28. Editorial Note

On October 23, 1970, President Richard Nixon addressed the General Assembly of the United Nations on its 25th anniversary. During the week before the speech, the President prepared the text with three of his assistants: Henry Kissinger, Raymond Price, and William Safire. Nixon called Kissinger late on the afternoon of October 16 to review his plans to send a signal to the Soviets. After discussing the technical details, the two men turned to the substance of the speech:

“K: [T]here’s a section which speaks of need for restraint in international relations and Soviet/U.S. relations and winds up with theme—

“P: Of what pulls us together—

“K: And first 25 years we were enemies and became adversaries and now let’s become competitors. Now we should do something jointly. Prisoners of war, peacekeeping, narcotics. Then a very idealistic section working towards peace.

“P: What you could do is get in the theme that 25 years ago the U.S. [and USSR] had basically worked together to bring UN into being and hopes of the world were there for the two great powers working together and the great secret (?) in the next 25 years is to work together again. It downgrades the other nations but they know it’s the truth.

“K: It doesn’t have to. It’s good.

“P: Say with our allies and friends [we] reached a point to meet in San Francisco and we worked together despite differences in ideology and did not impair our working together readily and now we need a victory for peace. We worked together for a military victory, now we need a victory over poverty and that stuff. Give Ray and Safire a crack. I want a final version at 10:00 a.m. Sunday morning. That gives the boys more time.

“K: You will have a good product.

“P: We may catch the mood in view of the fact that Gromyko meeting was the day before. We may catch the right note and get some credit for the speech. We didn’t last year.

“K: There was a concerted campaign last year.

“P: Even though it was a good speech but in comparison to Kennedy speech—I was reading the Kennedy speech after the Russians recognized East Germany and he talked about Stalingrad. What rhetoric! And in terms of inflammatory—talks about [the Berlin] wall being built thereafter. I would have built it too!” (Library of Congress, Manuscript Division, Kissinger Papers, Box 365, Telephone Conversations, Chronological File)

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In spite of the efforts of his speech writing team, the President complained in an undated memorandum to Price that the text still lacked his “style, rhythm and structure.” Rather than dwell on the failures of global security, Nixon wanted to focus on geopolitical realities:

“You must recognize that one of the reasons the world had such great hopes for the United Nations at its inception was that the two most powerful nations, the United States and the Soviet Union had been allies and friends as they fought together for victory in World War II; that they had cooperated together in bringing the United Nations into being and the assumption was made that this cooperation would continue.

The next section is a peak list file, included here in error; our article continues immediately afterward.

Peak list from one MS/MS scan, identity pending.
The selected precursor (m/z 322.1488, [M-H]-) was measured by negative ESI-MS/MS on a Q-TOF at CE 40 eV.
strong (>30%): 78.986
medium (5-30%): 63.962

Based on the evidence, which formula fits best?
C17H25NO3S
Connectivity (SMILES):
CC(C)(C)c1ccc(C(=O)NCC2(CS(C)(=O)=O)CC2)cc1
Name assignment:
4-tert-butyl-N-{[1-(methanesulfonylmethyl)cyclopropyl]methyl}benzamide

“It has not continued. This is not the time to point the finger of blame but simply to look at the facts of international life as they are rather than as we would like them to be.

“(Then comes in the section—which I very much want it—which is—good hard realistic talk—to the effect that we must recognize that the United States and the Soviet Union have very profound differences. Those differences aren’t going to be changed by better personal relations between the heads of their governments or by better understandings. We must expect that the two powers will be competitive in the world for the foreseeable future. The question is to channel that competition into creative rather than destructive activities. To move our relations from confrontation to negotiation and eventually to peaceful competition.

“I see no harm in going back to the peaceful competition theme. It is usually considered that Khrushchev thought it up—actually it was almost coincidental that at the time he made his peaceful competition proposal in the late fifties my speech at Guildhall in 1958 ran to the same theme and I think it has great pull and great appeal even today.”

Nixon asserted that the two superpowers had three fundamental interests in common: to avoid nuclear war; to limit or reduce the costs of armaments; and to increase the benefits of economic and cultural exchange. He also raised a fourth interest—the Third World—suggesting that “one-half of the savings” from arms control could be applied to “international development.” He continued:

“I have been thinking about it and it may be that this is too obvious a gimmick and it might not be acceptable in the US let alone being irritating to the Soviets. Maybe it just isn’t worth throwing out in this speech even though it would be about the only hard, new lead that we would have in the whole miserable exercise. In any event, let’s put it in only in parentheses at this and after seeing what Gromyko says I will determine whether we will leave it in.” (National Archives, Nixon Presidential Materials, President’s Personal Files, Box 62, President’s Speech File, October 23, 1970, United Nations Speech [1 of 2])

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Price incorporated much of Nixon’s memorandum into the final text of the speech. The President, however, gave Price another memorandum on October 19, suggesting an insertion after the section on “the three great forces that draw the US and the Soviet Union together.” “[I]t might be well and newsworthy in discussing [the desire to avoid nuclear conflict] to have a brief paragraph pointing out that the U.S. and the Soviet Union have avoided direct conflicts since World War II despite their differences; that both now desire to avoid that conflict, that history, particularly the tragic experience of World War I indicates that great powers can be dragged into conflict by wars that are allowed to get out of hand between small powers.” After citing “the case of the Balkans in World War I,” Nixon provided a contemporary example:

“[T]he Mideast is such a place today where the major interest of both the U.S. and the Soviet Union are involved, where the problem is deep, difficult insofar as the local enmities and rivalries are concerned, but that the real question of whether there is peace or war in the area depends on whether the two major powers play a role which strengthens the forces of peace or the forces of war. For that reason we must work together not only to avoid war in the area but to develop a more compatible live and let live détente—this should be done not only because of our very sincere interest in seeing that the people of this area do have peace so that they can turn their energies to the enormous problems they have internally and not be diverting so much to the enormous burdens of war but from the self-interest of the U.S. and the Soviet Union it is absolutely essential because we otherwise will find that without our wanting to have it happen, without our intention, we could be dragged into confrontation that could lead to conflict.